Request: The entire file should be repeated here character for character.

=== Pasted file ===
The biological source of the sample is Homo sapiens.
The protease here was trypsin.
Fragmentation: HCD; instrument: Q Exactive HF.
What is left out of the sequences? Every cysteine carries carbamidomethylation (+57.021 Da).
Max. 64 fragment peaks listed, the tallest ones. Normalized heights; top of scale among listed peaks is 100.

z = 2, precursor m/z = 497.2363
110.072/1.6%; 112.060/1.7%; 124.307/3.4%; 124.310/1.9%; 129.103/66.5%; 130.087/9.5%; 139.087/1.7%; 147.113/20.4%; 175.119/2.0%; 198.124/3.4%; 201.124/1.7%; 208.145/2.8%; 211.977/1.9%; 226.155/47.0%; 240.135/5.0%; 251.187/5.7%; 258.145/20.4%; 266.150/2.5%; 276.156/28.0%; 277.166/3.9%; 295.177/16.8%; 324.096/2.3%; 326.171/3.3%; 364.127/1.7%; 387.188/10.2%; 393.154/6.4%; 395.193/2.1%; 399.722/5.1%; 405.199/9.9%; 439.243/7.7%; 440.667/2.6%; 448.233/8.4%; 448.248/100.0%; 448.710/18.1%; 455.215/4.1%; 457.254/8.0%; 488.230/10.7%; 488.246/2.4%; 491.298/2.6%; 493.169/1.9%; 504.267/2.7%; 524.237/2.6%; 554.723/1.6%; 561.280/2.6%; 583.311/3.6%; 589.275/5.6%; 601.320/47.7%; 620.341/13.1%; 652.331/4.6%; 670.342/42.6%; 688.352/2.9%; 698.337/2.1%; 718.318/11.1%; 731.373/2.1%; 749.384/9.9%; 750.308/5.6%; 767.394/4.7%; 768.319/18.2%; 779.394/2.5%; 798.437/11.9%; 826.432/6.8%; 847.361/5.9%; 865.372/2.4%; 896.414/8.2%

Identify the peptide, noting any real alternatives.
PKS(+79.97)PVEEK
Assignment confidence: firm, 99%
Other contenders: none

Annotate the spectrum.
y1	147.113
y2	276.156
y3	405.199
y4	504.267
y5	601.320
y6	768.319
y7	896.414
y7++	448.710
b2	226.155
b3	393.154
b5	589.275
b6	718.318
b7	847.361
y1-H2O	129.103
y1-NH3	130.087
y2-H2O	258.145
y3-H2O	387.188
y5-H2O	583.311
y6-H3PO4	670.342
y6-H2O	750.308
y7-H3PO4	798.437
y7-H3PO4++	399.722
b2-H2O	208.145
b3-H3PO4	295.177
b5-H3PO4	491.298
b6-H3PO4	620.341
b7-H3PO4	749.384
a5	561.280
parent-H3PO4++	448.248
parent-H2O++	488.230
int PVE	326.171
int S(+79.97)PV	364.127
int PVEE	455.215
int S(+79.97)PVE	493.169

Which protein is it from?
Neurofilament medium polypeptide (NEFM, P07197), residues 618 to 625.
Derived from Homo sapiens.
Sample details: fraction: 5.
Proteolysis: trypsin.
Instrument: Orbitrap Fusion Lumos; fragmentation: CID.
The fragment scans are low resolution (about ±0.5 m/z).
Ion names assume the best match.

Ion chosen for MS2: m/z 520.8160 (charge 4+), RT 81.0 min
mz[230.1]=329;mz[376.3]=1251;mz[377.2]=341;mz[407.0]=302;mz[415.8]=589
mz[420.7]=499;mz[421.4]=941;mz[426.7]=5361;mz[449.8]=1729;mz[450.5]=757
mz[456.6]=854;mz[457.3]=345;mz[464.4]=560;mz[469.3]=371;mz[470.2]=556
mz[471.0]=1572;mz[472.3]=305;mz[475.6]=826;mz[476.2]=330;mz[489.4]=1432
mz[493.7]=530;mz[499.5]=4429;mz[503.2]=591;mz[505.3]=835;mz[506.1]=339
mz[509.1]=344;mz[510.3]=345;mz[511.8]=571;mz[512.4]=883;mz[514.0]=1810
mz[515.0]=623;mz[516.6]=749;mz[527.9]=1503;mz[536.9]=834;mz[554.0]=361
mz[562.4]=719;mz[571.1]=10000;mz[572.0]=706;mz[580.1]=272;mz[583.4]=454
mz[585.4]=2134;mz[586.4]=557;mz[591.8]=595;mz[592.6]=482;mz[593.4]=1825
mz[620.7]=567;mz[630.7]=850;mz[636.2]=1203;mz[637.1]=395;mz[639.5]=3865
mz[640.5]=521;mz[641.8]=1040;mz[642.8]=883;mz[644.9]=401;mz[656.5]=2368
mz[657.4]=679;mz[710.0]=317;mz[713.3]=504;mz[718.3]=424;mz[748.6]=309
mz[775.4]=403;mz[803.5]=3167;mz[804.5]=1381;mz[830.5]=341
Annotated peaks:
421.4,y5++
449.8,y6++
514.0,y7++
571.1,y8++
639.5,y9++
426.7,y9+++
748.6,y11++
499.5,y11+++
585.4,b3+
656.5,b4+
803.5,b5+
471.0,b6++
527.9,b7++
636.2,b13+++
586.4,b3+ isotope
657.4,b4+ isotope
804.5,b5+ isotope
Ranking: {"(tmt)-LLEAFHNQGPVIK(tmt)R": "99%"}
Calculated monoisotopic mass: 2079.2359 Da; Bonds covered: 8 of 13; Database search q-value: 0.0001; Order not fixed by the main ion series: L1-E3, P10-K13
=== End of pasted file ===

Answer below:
The biological source of the sample is Homo sapiens.
The protease here was trypsin.
Fragmentation: HCD; instrument: Q Exactive HF.
What is left out of the sequences? Every cysteine carries carbamidomethylation (+57.021 Da).
Max. 64 fragment peaks listed, the tallest ones. Normalized heights; top of scale among listed peaks is 100.

z = 2, precursor m/z = 497.2363
110.072/1.6%; 112.060/1.7%; 124.307/3.4%; 124.310/1.9%; 129.103/66.5%; 130.087/9.5%; 139.087/1.7%; 147.113/20.4%; 175.119/2.0%; 198.124/3.4%; 201.124/1.7%; 208.145/2.8%; 211.977/1.9%; 226.155/47.0%; 240.135/5.0%; 251.187/5.7%; 258.145/20.4%; 266.150/2.5%; 276.156/28.0%; 277.166/3.9%; 295.177/16.8%; 324.096/2.3%; 326.171/3.3%; 364.127/1.7%; 387.188/10.2%; 393.154/6.4%; 395.193/2.1%; 399.722/5.1%; 405.199/9.9%; 439.243/7.7%; 440.667/2.6%; 448.233/8.4%; 448.248/100.0%; 448.710/18.1%; 455.215/4.1%; 457.254/8.0%; 488.230/10.7%; 488.246/2.4%; 491.298/2.6%; 493.169/1.9%; 504.267/2.7%; 524.237/2.6%; 554.723/1.6%; 561.280/2.6%; 583.311/3.6%; 589.275/5.6%; 601.320/47.7%; 620.341/13.1%; 652.331/4.6%; 670.342/42.6%; 688.352/2.9%; 698.337/2.1%; 718.318/11.1%; 731.373/2.1%; 749.384/9.9%; 750.308/5.6%; 767.394/4.7%; 768.319/18.2%; 779.394/2.5%; 798.437/11.9%; 826.432/6.8%; 847.361/5.9%; 865.372/2.4%; 896.414/8.2%

Identify the peptide, noting any real alternatives.
PKS(+79.97)PVEEK
Assignment confidence: firm, 99%
Other contenders: none

Annotate the spectrum.
y1	147.113
y2	276.156
y3	405.199
y4	504.267
y5	601.320
y6	768.319
y7	896.414
y7++	448.710
b2	226.155
b3	393.154
b5	589.275
b6	718.318
b7	847.361
y1-H2O	129.103
y1-NH3	130.087
y2-H2O	258.145
y3-H2O	387.188
y5-H2O	583.311
y6-H3PO4	670.342
y6-H2O	750.308
y7-H3PO4	798.437
y7-H3PO4++	399.722
b2-H2O	208.145
b3-H3PO4	295.177
b5-H3PO4	491.298
b6-H3PO4	620.341
b7-H3PO4	749.384
a5	561.280
parent-H3PO4++	448.248
parent-H2O++	488.230
int PVE	326.171
int S(+79.97)PV	364.127
int PVEE	455.215
int S(+79.97)PVE	493.169

Which protein is it from?
Neurofilament medium polypeptide (NEFM, P07197), residues 618 to 625.
Derived from Homo sapiens.
Sample details: fraction: 5.
Proteolysis: trypsin.
Instrument: Orbitrap Fusion Lumos; fragmentation: CID.
The fragment scans are low resolution (about ±0.5 m/z).
Ion names assume the best match.

Ion chosen for MS2: m/z 520.8160 (charge 4+), RT 81.0 min
mz[230.1]=329;mz[376.3]=1251;mz[377.2]=341;mz[407.0]=302;mz[415.8]=589
mz[420.7]=499;mz[421.4]=941;mz[426.7]=5361;mz[449.8]=1729;mz[450.5]=757
mz[456.6]=854;mz[457.3]=345;mz[464.4]=560;mz[469.3]=371;mz[470.2]=556
mz[471.0]=1572;mz[472.3]=305;mz[475.6]=826;mz[476.2]=330;mz[489.4]=1432
mz[493.7]=530;mz[499.5]=4429;mz[503.2]=591;mz[505.3]=835;mz[506.1]=339
mz[509.1]=344;mz[510.3]=345;mz[511.8]=571;mz[512.4]=883;mz[514.0]=1810
mz[515.0]=623;mz[516.6]=749;mz[527.9]=1503;mz[536.9]=834;mz[554.0]=361
mz[562.4]=719;mz[571.1]=10000;mz[572.0]=706;mz[580.1]=272;mz[583.4]=454
mz[585.4]=2134;mz[586.4]=557;mz[591.8]=595;mz[592.6]=482;mz[593.4]=1825
mz[620.7]=567;mz[630.7]=850;mz[636.2]=1203;mz[637.1]=395;mz[639.5]=3865
mz[640.5]=521;mz[641.8]=1040;mz[642.8]=883;mz[644.9]=401;mz[656.5]=2368
mz[657.4]=679;mz[710.0]=317;mz[713.3]=504;mz[718.3]=424;mz[748.6]=309
mz[775.4]=403;mz[803.5]=3167;mz[804.5]=1381;mz[830.5]=341
Annotated peaks:
421.4,y5++
449.8,y6++
514.0,y7++
571.1,y8++
639.5,y9++
426.7,y9+++
748.6,y11++
499.5,y11+++
585.4,b3+
656.5,b4+
803.5,b5+
471.0,b6++
527.9,b7++
636.2,b13+++
586.4,b3+ isotope
657.4,b4+ isotope
804.5,b5+ isotope
Ranking: {"(tmt)-LLEAFHNQGPVIK(tmt)R": "99%"}
Calculated monoisotopic mass: 2079.2359 Da; Bonds covered: 8 of 13; Database search q-value: 0.0001; Order not fixed by the main ion series: L1-E3, P10-K13